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Thu, 11 Jan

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Online

Ancient Greek Ideas of Justice

This lecture explores ancient Greek aspirations to justice - and how they fell short - as a call for recurrent interrogation of the terms governing power and vulnerability.

Ancient Greek Ideas of Justice
Ancient Greek Ideas of Justice

Time & Location

11 Jan 2024, 18:00

Online

About the event

Part of: The Political Imagination: Ancient Greek Ideas

In the poetry of the Athenian lawgiver Solon, justice (dikē) was a boundary stone marking out terms that rich and poor alike could respect. Yet ancient Greek authors also recognised the danger that the powerful will simply exploit those less powerful, and that Greek societies enforced slavery. This lecture explores ancient Greek aspirations to justice - and how they fell short - as a call for recurrent interrogation of the terms governing power and vulnerability.

Melissa Lane is a Professor of Politics at Princeton University.  Previously she was Senior University Lecturer at Cambridge University in the Faculty of History and Fellow of King’s College, Cambridge.  She studied for her first degree in Social Studies at Harvard University, and then took an MPhil and PhD in Philosophy at the University of Cambridge.  She is an author, lecturer and broadcaster who has received major awards including a Guggenheim Fellowship and Lucy Shoe Meritt Residency in Classical Studies at the American Academy of Rome. She has published widely in journals and authored or introduced nine major books including Greek and Roman Political Ideas; Eco-Republic; and Of Rule and Office: Plato’s Ideas of the Political.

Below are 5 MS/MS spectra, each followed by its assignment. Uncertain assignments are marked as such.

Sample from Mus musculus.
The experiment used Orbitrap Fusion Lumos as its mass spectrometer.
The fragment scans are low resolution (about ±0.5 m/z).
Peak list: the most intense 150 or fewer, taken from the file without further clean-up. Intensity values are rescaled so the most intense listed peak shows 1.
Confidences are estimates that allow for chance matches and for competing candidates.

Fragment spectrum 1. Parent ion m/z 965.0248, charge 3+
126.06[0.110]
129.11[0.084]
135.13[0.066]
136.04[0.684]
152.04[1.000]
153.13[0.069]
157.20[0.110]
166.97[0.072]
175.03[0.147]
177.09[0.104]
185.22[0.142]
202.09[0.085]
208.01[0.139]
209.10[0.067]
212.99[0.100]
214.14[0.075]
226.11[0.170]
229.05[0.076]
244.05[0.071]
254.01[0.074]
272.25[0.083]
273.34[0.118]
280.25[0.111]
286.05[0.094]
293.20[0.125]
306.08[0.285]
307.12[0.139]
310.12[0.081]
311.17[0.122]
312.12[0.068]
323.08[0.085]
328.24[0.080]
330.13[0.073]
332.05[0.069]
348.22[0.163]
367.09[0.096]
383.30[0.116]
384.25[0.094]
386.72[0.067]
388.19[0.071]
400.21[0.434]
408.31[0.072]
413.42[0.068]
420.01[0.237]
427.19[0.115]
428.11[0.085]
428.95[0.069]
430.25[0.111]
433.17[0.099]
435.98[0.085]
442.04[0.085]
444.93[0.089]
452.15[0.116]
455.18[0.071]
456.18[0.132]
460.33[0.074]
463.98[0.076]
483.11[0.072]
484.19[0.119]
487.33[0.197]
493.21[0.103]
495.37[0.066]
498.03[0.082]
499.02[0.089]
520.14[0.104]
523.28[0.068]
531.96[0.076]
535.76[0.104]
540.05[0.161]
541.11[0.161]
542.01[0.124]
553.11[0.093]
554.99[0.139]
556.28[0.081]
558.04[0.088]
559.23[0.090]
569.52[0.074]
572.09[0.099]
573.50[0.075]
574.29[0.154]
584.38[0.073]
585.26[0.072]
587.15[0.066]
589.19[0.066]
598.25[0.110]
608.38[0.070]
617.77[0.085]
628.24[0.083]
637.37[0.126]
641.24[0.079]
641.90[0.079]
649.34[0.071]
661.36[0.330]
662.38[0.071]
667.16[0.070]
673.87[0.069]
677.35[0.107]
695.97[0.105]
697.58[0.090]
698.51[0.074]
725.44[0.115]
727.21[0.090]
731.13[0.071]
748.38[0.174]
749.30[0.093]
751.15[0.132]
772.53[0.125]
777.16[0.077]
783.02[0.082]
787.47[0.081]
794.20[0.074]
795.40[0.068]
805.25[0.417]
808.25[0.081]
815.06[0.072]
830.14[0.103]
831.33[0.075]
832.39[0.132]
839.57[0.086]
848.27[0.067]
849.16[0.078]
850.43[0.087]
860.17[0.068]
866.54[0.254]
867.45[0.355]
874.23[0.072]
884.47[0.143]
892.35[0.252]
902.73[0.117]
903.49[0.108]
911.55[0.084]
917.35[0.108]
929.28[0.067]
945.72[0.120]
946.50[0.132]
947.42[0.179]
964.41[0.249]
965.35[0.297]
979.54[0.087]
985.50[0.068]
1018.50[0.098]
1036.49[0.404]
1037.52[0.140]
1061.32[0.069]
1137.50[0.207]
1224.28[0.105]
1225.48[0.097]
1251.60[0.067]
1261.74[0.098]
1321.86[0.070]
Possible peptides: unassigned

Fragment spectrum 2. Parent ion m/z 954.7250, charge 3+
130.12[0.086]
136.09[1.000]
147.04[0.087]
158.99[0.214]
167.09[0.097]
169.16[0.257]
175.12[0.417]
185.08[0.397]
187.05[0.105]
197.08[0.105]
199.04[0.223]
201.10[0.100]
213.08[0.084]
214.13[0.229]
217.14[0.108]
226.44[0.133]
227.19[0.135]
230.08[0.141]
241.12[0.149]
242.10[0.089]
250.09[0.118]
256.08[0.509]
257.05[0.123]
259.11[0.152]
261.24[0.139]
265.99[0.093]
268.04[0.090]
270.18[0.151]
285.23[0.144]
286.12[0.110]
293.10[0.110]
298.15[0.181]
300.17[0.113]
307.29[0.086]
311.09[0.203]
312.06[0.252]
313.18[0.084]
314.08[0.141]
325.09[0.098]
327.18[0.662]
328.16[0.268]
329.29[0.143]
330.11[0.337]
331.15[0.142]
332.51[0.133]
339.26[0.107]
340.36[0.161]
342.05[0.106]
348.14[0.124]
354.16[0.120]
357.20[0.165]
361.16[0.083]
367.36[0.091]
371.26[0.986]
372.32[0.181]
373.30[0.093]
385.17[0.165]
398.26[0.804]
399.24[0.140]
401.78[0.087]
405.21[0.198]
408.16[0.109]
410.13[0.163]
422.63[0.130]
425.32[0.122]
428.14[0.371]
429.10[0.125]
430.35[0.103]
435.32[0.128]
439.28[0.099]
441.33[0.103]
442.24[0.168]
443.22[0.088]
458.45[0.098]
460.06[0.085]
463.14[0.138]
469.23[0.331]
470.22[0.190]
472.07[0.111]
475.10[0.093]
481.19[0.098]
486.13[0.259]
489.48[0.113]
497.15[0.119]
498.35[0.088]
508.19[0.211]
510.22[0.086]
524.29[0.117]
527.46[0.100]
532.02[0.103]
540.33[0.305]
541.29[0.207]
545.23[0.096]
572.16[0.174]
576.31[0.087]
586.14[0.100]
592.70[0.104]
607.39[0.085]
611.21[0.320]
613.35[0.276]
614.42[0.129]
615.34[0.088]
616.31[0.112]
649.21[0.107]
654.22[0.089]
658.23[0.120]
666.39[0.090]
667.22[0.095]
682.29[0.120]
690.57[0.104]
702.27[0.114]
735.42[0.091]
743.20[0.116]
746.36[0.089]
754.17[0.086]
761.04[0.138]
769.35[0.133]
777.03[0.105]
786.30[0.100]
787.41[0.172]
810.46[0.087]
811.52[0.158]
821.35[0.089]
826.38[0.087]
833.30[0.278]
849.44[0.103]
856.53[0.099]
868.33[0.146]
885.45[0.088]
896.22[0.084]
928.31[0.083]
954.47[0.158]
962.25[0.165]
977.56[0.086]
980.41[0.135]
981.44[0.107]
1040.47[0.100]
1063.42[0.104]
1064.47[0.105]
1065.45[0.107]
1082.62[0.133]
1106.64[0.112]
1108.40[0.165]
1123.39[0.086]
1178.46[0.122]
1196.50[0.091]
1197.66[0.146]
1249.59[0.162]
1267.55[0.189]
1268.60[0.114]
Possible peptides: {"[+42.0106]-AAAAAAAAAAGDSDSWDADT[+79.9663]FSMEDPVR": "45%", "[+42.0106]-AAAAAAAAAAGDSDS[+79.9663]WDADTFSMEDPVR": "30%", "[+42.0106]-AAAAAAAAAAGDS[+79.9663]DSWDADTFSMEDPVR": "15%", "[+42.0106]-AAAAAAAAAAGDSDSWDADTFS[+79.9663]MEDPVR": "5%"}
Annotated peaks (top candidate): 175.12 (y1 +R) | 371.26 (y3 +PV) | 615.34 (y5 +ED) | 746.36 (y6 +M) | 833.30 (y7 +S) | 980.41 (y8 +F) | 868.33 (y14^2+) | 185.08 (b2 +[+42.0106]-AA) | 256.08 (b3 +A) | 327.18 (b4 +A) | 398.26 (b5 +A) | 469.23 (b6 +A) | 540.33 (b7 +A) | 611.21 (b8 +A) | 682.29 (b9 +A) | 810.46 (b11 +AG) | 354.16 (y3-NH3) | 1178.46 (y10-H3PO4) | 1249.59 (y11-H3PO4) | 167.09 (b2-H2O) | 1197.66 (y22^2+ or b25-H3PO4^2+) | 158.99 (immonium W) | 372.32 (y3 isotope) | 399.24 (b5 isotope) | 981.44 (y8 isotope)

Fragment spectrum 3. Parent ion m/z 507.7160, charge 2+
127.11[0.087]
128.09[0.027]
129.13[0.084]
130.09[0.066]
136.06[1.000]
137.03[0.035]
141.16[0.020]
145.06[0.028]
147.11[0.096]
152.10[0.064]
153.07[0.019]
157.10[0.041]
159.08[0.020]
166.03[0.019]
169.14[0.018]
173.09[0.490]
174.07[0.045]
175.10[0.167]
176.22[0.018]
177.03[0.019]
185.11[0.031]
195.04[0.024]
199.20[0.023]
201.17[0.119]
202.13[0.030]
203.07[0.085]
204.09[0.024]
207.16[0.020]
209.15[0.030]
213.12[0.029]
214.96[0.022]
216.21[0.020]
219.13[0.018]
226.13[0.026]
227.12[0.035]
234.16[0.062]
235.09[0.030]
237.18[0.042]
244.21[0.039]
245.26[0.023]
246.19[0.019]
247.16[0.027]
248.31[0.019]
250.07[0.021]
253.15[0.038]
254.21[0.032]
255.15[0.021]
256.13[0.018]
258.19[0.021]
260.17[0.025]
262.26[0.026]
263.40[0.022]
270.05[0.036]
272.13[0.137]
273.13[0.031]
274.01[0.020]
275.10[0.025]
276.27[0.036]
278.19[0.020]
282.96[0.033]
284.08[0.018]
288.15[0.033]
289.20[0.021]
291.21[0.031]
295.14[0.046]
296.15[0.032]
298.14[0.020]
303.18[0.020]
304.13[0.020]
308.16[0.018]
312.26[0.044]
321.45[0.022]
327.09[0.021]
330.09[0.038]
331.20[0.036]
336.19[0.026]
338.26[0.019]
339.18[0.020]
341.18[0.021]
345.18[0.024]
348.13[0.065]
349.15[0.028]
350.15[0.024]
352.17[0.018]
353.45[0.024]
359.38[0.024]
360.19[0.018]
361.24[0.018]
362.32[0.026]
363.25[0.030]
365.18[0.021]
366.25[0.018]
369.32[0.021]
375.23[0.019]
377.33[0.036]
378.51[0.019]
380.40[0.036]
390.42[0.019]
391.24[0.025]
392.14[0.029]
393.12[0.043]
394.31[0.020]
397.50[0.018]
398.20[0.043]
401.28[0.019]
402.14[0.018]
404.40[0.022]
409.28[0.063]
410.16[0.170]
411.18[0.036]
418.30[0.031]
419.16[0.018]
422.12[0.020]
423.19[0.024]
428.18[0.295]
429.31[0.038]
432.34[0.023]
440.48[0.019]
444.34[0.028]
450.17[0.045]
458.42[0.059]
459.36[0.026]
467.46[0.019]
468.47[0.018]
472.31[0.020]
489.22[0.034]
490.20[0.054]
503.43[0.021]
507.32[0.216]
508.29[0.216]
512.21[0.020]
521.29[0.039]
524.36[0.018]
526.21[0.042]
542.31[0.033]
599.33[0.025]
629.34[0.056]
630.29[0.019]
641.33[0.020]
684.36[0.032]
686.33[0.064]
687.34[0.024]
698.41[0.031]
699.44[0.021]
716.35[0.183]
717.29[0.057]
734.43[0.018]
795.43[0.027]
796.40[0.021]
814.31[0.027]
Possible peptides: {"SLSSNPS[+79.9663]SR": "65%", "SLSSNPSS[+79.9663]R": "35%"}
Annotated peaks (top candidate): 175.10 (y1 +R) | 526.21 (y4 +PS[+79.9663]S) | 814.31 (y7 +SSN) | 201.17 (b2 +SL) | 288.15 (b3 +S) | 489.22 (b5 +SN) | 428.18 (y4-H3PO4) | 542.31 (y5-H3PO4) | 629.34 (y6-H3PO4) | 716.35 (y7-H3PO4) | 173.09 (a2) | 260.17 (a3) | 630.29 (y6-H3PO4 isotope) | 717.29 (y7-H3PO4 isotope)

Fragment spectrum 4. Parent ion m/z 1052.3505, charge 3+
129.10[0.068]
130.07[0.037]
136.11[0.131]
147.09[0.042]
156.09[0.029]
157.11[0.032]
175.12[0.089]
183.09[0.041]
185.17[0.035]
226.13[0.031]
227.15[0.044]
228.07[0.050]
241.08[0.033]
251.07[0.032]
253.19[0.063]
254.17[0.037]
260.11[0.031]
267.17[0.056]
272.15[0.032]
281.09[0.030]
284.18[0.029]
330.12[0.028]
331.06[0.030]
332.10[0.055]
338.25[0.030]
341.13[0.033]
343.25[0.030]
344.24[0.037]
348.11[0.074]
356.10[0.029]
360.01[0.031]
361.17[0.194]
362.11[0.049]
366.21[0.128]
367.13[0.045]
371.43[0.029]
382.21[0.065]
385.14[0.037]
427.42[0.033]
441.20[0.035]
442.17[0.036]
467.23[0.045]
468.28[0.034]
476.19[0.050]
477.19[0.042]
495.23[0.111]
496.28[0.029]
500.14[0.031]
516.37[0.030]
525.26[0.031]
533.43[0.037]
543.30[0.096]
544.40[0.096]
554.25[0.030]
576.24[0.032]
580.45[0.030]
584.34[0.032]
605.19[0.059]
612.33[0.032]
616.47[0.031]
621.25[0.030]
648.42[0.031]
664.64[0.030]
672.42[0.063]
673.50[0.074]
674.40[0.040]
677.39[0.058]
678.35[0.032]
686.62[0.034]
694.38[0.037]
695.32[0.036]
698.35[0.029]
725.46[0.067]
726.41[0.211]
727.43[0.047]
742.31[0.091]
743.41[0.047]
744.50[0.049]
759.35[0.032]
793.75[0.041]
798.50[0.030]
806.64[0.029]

This FREE event is run by Gresham College in London.  You must regsiter at: https://www.gresham.ac.uk/whats-on/plato-office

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